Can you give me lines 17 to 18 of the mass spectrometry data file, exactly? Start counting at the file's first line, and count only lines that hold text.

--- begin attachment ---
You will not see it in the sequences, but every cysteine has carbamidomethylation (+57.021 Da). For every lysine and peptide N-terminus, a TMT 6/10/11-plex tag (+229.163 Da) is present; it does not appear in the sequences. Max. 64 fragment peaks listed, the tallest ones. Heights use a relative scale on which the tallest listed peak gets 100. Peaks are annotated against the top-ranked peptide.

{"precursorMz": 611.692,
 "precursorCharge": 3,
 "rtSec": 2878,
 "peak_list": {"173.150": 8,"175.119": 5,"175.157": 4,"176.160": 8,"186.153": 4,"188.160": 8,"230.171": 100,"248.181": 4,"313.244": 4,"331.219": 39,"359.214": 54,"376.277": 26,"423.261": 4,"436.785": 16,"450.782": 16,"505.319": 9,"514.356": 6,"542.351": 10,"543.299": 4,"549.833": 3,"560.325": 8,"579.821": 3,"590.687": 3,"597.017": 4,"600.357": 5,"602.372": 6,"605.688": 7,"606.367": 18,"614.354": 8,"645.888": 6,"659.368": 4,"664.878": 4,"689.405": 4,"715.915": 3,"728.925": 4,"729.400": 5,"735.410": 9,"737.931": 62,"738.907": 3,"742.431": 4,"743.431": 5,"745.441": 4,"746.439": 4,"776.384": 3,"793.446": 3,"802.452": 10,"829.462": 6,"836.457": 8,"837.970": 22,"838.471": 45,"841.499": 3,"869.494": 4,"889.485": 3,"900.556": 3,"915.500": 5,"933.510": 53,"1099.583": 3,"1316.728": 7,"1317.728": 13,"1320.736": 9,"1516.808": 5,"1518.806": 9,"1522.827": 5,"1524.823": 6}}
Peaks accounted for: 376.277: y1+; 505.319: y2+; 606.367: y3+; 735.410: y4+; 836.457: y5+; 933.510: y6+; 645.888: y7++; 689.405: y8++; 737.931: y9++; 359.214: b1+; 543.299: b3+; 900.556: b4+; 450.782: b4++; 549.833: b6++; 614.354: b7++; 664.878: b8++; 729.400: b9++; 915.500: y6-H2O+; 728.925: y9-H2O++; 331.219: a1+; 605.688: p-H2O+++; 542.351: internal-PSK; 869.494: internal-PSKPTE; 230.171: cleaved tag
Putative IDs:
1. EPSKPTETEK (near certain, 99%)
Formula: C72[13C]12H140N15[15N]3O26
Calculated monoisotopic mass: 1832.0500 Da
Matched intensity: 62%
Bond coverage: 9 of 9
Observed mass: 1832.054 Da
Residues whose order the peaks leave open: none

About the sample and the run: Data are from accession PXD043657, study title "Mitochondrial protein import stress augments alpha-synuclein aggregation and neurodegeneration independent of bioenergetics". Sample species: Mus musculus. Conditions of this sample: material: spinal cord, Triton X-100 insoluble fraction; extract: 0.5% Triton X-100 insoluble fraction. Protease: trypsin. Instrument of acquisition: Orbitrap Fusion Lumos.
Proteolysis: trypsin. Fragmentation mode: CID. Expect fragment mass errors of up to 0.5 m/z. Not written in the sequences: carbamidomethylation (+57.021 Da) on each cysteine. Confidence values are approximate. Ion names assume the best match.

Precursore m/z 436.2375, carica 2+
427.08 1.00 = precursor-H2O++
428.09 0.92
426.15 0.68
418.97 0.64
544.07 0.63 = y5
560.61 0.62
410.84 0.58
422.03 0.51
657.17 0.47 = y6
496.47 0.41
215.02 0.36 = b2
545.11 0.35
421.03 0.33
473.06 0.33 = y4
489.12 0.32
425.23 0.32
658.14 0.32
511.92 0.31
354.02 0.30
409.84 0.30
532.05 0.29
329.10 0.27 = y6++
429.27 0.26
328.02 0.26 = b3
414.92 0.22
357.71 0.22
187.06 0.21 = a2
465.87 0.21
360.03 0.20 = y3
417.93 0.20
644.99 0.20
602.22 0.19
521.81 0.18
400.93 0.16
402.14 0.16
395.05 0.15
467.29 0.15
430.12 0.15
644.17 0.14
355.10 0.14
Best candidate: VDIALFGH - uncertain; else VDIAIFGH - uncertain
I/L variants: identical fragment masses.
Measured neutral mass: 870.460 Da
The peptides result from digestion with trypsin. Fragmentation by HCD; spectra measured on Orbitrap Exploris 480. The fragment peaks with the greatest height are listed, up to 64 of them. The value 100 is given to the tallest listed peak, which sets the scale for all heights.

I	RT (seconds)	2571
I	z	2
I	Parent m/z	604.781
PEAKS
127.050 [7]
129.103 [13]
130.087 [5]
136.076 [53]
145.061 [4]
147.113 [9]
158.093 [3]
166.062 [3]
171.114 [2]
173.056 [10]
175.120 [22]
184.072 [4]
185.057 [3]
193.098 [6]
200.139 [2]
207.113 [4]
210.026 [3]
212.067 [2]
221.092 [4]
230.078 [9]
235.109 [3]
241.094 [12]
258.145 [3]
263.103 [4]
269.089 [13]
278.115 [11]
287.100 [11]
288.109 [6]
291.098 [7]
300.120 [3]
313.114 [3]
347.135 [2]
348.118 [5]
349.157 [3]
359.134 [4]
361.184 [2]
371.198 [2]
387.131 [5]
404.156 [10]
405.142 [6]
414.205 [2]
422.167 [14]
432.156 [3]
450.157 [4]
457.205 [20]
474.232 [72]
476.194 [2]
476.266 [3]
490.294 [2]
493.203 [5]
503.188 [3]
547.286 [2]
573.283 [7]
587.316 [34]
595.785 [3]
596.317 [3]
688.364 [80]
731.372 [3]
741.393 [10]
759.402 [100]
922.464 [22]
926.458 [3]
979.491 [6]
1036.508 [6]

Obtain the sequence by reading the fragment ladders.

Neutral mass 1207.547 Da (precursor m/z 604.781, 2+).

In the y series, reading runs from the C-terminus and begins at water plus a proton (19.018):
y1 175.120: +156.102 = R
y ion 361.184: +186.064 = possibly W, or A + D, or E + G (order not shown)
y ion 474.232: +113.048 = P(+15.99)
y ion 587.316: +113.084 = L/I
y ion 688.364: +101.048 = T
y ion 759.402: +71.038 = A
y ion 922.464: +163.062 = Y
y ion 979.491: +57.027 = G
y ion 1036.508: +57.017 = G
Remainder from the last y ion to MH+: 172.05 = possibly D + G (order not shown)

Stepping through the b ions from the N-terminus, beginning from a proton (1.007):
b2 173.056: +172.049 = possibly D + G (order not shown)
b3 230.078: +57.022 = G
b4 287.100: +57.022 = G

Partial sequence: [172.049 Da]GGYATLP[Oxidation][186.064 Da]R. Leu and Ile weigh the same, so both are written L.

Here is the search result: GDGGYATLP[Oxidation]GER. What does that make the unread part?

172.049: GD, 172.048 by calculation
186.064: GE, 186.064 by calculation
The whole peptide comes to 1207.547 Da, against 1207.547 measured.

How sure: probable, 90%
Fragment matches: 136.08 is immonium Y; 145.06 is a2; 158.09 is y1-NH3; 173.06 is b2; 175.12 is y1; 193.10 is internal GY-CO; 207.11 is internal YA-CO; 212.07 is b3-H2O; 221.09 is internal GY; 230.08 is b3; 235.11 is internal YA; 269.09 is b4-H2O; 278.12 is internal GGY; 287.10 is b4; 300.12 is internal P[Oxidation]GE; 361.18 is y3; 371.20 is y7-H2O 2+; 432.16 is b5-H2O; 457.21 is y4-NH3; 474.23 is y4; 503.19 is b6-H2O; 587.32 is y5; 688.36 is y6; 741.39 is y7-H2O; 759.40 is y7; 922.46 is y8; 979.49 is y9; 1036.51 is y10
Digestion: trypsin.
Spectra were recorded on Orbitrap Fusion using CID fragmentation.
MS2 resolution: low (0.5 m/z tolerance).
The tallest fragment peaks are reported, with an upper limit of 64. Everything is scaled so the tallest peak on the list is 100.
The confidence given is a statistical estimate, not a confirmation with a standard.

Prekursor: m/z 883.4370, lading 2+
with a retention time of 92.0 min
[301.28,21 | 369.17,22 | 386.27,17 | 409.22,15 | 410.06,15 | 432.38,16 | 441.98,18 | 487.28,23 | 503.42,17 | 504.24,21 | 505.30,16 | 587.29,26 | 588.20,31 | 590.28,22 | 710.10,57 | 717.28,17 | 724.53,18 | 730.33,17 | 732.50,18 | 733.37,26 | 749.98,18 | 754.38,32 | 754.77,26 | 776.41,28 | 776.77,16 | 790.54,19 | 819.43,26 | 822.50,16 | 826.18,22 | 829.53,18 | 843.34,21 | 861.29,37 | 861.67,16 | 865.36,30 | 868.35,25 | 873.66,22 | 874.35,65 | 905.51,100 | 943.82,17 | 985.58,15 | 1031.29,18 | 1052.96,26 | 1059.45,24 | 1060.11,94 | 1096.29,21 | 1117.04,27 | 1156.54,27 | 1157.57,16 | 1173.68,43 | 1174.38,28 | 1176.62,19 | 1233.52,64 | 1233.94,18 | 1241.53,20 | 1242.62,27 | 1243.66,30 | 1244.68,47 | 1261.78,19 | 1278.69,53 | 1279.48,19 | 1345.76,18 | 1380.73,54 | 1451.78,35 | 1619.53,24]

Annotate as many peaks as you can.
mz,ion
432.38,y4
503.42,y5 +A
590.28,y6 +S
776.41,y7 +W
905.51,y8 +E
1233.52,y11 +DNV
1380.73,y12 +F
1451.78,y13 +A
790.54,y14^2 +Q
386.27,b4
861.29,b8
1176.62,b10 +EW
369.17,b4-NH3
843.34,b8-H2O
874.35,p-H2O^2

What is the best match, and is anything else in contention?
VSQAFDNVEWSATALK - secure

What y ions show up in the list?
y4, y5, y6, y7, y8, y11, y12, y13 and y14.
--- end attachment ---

Precursore m/z 436.2375, carica 2+
427.08 1.00 = precursor-H2O++